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Cove Point project opponents raise safety concerns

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The way energy company Dominion sees it, exporting liquefied natural gas from its Southern Maryland complex wouldn't be that big of a shift from the importing it does now. Same pipes, same storage tanks, same terminal.

But the project at Cove Point strikes opponents as a sea change. Now those fighting the proposal on environmental grounds are joining forces with some Calvert County residents worried about hazards from the liquefied natural gas, or LNG, which on rare occasions has caused deadly fires or explosions.

Dominion wants to convert natural gas to its chilled liquid form at the expanded facility — which will cost as much as $3.8 billion — before it's exported in a process the company said is safe.

"We have public safety in mind, but there's nobody more interested in protecting us than us," said Michael D. Frederick, vice president of LNG operations at Cove Point, noting that his office is a few hundred feet from the planned expansion, and his home is a few minutes away by car.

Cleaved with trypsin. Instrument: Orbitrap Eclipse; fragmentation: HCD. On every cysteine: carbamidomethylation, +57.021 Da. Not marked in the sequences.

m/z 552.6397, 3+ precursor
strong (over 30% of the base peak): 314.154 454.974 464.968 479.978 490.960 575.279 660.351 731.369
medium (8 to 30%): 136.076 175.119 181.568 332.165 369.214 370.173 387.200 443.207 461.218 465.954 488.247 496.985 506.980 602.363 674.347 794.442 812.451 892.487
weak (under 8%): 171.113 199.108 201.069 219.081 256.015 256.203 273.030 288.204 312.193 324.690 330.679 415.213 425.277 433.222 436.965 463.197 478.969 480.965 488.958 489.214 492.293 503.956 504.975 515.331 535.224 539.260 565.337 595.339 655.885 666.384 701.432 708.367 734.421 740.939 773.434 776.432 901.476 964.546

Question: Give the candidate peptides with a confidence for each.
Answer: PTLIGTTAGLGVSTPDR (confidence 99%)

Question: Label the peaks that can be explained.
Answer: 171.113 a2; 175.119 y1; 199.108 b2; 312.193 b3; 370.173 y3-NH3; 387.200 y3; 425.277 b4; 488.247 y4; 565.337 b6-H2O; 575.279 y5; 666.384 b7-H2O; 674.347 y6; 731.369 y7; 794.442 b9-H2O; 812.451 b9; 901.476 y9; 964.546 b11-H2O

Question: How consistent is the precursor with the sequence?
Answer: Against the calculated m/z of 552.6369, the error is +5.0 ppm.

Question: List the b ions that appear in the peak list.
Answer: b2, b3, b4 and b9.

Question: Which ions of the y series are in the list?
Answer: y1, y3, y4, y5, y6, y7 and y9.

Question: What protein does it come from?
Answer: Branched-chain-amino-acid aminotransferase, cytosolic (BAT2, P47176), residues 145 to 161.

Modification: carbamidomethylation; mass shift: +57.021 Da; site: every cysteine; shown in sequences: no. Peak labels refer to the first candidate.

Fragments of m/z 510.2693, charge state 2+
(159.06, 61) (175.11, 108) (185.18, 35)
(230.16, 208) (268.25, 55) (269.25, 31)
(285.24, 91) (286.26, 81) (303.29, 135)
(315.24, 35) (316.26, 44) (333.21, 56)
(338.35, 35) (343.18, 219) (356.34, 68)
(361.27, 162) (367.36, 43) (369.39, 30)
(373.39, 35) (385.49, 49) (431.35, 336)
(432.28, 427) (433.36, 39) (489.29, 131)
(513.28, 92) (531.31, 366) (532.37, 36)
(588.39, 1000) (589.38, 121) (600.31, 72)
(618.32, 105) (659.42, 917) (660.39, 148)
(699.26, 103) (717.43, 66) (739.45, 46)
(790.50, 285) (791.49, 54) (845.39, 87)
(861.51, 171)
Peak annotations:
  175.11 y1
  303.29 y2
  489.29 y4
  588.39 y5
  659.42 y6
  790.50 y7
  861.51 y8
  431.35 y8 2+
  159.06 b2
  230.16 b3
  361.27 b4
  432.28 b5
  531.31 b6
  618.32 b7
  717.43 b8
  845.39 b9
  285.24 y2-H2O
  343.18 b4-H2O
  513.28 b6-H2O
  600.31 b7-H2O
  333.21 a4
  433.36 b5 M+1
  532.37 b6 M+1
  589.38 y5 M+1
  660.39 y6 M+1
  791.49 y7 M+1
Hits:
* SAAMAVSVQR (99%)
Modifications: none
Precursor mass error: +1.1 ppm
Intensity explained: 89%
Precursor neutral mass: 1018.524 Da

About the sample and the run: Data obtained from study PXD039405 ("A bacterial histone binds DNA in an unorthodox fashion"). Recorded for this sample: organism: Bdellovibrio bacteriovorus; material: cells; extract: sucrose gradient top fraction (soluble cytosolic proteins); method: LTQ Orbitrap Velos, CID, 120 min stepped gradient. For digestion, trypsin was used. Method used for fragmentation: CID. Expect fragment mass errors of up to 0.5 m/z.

But the plans make Lusby residents Dale and Sue Allison anxious.

"We live very close to it," said Dale Allison, a retired Navy engineer who moved to the area in 1997, during a less active period in Cove Point's history. "We can see the tanks out of our kitchen window."

Unlike the LNG import terminal proposed years ago for Sparrows Point, which drew political ire, Cove Point has high-powered support. Rep. Steny Hoyer, a Democrat who represents the area and is the House minority whip, likes the idea. So do Calvert County's commissioners, who welcome the project as an economic boon and who approved a tax break for the expansion.

The opposition includes Democratic gubernatorial candidate Del. Heather Mizeur, who argues that Maryland can't afford the big uptick in greenhouse gases the power-intensive operation would produce locally. A Calvert County Circuit Court judge turned aside a Sierra Club effort to block Dominion's plans.

Cove Point is among approximately two dozen LNG export facilities proposed across the country, all driven by a massive change in the country's energy fortunes.

Cheaper, more abundant natural gas that has come with hydraulic fracturing, or "fracking," has made importing much less necessary — and exporting look like a good business bet. U.S. natural gas prices have been running about $3.50 to $4 per million British thermal units, compared with around $16 in Japan, according to the U.S. Energy Information Administration.

The agency forecasts that the United States will become a net exporter of LNG in 2016. It also predicted that exporting would increase prices for domestic consumers.

Dominion and other firms seeking to reassure terminal neighbors about safety say the likelihood of an incident at an LNG facility is extremely low, and the odds that such a problem would spread off the site are even lower.

But the few accidents that have occurred fuel community fears of explosions and vapor clouds of leaked LNG.